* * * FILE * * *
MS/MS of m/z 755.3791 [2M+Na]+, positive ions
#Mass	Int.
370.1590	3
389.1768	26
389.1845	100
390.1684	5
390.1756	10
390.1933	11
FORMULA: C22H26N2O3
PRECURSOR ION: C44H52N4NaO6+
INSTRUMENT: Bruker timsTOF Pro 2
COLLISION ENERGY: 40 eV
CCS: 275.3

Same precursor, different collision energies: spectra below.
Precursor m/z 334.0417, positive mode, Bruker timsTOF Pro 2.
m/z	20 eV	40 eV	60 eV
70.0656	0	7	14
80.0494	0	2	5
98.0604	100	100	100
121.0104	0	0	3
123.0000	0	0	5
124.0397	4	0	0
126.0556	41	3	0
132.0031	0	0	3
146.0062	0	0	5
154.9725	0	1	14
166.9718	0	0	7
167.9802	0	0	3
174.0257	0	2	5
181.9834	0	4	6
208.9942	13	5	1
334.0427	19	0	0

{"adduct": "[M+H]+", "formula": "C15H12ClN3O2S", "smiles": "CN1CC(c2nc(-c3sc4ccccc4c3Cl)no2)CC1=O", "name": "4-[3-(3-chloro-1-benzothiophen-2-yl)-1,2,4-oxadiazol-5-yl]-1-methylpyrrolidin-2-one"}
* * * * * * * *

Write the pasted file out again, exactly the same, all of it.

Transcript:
MS/MS of m/z 755.3791 [2M+Na]+, positive ions
#Mass	Int.
370.1590	3
389.1768	26
389.1845	100
390.1684	5
390.1756	10
390.1933	11
FORMULA: C22H26N2O3
PRECURSOR ION: C44H52N4NaO6+
INSTRUMENT: Bruker timsTOF Pro 2
COLLISION ENERGY: 40 eV
CCS: 275.3

Same precursor, different collision energies: spectra below.
Precursor m/z 334.0417, positive mode, Bruker timsTOF Pro 2.
m/z	20 eV	40 eV	60 eV
70.0656	0	7	14
80.0494	0	2	5
98.0604	100	100	100
121.0104	0	0	3
123.0000	0	0	5
124.0397	4	0	0
126.0556	41	3	0
132.0031	0	0	3
146.0062	0	0	5
154.9725	0	1	14
166.9718	0	0	7
167.9802	0	0	3
174.0257	0	2	5
181.9834	0	4	6
208.9942	13	5	1
334.0427	19	0	0

{"adduct": "[M+H]+", "formula": "C15H12ClN3O2S", "smiles": "CN1CC(c2nc(-c3sc4ccccc4c3Cl)no2)CC1=O", "name": "4-[3-(3-chloro-1-benzothiophen-2-yl)-1,2,4-oxadiazol-5-yl]-1-methylpyrrolidin-2-one"}